Data_Sheet_1_Distribution of Traditional Irrigation Canals and Their Discharge Dynamics at the Southern Slopes of Mount Kilimanjaro.PDF (3.29 MB)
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Data_Sheet_1_Distribution of Traditional Irrigation Canals and Their Discharge Dynamics at the Southern Slopes of Mount Kilimanjaro.PDF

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posted on 2019-03-12, 16:15 authored by Jerome G. Kimaro, Valeska Scharsich, Andreas Kolb, Bernd Huwe, Christina Bogner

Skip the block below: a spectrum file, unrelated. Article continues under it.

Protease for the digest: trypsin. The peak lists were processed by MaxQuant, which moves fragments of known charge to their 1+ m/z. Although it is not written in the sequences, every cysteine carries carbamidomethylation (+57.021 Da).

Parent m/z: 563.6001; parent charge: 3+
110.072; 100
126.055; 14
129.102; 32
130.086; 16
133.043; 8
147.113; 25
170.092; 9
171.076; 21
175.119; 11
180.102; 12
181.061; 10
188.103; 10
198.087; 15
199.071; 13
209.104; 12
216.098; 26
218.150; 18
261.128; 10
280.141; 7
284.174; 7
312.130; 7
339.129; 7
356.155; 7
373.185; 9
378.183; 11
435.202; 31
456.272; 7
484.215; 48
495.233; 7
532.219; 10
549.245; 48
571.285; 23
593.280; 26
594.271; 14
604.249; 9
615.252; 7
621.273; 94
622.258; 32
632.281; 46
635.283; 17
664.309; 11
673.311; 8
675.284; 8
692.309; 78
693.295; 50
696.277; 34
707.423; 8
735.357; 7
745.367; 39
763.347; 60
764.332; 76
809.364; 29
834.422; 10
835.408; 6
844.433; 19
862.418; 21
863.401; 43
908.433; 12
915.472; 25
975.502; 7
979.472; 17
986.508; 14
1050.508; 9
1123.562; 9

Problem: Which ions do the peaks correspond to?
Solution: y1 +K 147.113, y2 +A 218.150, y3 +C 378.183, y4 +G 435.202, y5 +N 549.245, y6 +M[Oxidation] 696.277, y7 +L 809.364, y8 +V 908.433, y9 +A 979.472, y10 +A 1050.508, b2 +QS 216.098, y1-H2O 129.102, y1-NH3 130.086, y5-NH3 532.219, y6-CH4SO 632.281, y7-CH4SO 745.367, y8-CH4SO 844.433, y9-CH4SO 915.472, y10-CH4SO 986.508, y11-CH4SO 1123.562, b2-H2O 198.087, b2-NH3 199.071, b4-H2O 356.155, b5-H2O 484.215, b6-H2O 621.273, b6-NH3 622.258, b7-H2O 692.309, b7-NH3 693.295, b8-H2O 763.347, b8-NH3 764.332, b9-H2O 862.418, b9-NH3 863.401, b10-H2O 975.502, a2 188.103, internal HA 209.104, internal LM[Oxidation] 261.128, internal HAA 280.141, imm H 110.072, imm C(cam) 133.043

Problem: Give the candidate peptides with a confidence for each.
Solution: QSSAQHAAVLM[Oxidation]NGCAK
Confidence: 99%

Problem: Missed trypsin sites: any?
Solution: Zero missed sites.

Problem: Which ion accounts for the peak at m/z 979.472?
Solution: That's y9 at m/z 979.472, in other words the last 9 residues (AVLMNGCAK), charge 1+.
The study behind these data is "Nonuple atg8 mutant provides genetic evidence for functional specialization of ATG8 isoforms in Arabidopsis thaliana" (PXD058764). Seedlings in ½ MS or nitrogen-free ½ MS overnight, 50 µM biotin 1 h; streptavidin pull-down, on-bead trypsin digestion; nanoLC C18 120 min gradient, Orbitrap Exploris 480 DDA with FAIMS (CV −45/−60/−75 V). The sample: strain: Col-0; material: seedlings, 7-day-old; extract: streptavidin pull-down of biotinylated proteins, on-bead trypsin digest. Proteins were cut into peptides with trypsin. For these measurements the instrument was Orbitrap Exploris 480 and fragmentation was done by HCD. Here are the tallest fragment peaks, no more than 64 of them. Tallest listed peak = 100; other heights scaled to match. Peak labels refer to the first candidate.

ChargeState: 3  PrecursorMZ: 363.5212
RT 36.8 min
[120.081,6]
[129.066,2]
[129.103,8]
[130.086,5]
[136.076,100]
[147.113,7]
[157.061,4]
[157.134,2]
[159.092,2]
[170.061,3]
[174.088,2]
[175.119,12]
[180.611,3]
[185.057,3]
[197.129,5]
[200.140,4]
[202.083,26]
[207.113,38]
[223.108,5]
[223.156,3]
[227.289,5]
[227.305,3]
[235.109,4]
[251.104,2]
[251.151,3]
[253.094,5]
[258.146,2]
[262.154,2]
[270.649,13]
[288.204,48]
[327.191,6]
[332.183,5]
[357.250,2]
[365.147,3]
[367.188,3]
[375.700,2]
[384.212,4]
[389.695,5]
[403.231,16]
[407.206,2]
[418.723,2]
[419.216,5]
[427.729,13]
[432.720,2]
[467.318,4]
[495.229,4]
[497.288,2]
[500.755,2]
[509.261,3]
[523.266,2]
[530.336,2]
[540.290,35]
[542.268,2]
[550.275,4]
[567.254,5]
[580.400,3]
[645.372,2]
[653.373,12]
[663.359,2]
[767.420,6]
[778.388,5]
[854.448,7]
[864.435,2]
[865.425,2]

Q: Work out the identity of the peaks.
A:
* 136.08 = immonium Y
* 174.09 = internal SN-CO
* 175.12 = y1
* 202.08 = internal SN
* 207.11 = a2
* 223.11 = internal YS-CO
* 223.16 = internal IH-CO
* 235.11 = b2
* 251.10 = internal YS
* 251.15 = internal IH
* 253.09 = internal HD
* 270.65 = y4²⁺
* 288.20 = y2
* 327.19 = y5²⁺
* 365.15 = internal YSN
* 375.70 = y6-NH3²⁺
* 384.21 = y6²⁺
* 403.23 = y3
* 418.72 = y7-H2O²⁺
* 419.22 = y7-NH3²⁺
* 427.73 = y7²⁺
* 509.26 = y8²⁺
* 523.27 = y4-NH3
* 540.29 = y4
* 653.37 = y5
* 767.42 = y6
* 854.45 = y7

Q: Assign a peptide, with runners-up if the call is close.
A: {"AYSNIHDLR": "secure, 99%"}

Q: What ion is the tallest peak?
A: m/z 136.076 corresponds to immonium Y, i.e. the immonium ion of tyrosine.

On the southern slopes of Mt.Kilimanjaro like in many other regions in East Africa, agriculture strongly depends on irrigation. Water is supplied to farms by an extensive network of open unlined canals, most of them built centuries ago. However, information about the distribution of these irrigation canals and the dynamics of their discharge is rare thus hampering the implementation of sustainable solutions for agricultural water management. We suppose that several factors like topography, soil properties, shifts of cropping patterns, and weak institutions affect availability and management of agricultural water. Therefore, in this study we determined (i) the distribution of irrigation canals, (ii) their discharge patterns, and (iii) constraints to their sustainable management. Mixed–method approach consisting of both quantitative and qualitative methodologies was used. The discharge of canals was measured at 11 locations along an altitudinal gradient and selected canals were mapped to understanding their distribution, physical characteristics, and potential risks that limits their optimal discharge. Terrain attributes were derived from the Advanced Space borne Thermal Emission and Reflection Radiometer (ASTER) Digital Elevation Model (DEM) and soil physical and hydraulic conductivity were measured to understand permeability and stability of the soil. Additionally, we conducted focus group discussions with participants from 15 villages and 10 key informants interviews. We found that during the dry season the discharge of canals was higher than in the short rainy season. The discharge of canals increased with decreasing elevation. The median daily discharges equaled 12.6, 9.5, and 7.0 l/s in the lower, mid and upper areas, respectively. Landscape in the central part of the study area was the steepest (slope > 60%) and the roughest (Topographic Ruggedness Index > 80 m).We attribute this to terrain heterogeneity across the landscape, thus community decisions about distribution and maintenance of canals could differ across different villages. Furthermore, current shifts of cropping patterns increased irrigation water demands. Both formal and informal water institutions were constrained with several challenges that affected overall management of canals and their sources. Findings of this study could contribute to various efforts dedicated to improve management of water resources around Mt. Kilimanjaro.